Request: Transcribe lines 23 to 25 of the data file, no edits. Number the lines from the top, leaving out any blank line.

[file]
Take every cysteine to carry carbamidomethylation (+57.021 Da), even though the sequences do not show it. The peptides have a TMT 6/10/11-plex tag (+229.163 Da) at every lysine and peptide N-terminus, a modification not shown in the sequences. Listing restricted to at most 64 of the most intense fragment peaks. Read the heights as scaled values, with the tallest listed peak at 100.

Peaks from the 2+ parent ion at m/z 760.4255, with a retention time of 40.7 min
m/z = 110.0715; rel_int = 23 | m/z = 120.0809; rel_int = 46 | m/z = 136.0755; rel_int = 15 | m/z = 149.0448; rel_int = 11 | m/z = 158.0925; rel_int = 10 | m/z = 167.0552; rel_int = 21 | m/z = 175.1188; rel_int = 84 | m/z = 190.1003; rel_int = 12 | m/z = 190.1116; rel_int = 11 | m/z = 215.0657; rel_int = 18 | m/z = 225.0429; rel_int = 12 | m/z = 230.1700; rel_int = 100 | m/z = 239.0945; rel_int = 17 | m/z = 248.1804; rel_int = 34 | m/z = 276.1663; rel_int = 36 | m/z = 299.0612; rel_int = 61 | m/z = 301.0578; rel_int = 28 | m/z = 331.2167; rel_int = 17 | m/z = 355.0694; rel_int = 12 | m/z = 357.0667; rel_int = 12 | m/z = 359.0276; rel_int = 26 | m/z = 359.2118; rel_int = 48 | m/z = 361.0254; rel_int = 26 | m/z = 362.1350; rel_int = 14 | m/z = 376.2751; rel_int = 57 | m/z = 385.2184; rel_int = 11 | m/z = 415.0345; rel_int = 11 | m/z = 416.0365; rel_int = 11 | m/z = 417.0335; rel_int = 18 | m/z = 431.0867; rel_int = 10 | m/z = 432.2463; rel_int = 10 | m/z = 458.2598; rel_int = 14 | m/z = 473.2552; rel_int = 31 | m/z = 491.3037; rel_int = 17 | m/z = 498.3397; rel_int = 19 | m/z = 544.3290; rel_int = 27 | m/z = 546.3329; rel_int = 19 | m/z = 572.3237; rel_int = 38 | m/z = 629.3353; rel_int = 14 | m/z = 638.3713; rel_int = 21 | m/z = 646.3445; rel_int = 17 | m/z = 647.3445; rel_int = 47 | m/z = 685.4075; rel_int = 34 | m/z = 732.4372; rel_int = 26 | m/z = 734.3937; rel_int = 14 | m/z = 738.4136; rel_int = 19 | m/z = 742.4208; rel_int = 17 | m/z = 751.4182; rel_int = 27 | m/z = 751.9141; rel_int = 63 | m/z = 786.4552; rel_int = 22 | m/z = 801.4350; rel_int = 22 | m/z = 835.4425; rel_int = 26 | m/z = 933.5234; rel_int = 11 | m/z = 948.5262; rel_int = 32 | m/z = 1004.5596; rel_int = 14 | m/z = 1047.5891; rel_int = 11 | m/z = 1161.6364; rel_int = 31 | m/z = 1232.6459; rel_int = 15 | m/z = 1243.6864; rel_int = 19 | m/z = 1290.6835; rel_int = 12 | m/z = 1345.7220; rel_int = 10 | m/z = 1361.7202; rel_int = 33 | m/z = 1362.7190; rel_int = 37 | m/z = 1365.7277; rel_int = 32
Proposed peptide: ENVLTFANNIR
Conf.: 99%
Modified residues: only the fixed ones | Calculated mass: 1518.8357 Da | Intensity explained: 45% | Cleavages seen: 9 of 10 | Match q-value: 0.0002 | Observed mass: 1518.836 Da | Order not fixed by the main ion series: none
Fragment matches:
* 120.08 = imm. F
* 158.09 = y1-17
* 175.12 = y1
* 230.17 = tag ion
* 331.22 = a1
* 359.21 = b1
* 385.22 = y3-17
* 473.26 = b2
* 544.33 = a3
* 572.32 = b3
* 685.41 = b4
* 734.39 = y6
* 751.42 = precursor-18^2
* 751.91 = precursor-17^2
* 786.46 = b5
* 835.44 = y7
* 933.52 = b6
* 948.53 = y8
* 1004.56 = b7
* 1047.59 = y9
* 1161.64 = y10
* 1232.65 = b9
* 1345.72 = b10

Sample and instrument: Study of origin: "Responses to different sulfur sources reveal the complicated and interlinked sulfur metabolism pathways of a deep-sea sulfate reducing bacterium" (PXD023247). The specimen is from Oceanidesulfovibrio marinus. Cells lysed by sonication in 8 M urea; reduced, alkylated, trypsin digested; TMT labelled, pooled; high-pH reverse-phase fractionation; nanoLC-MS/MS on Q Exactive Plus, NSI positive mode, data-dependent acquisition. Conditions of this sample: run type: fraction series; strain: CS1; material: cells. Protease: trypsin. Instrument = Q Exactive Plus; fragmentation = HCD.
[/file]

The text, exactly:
* 835.44 = y7
* 933.52 = b6
* 948.53 = y8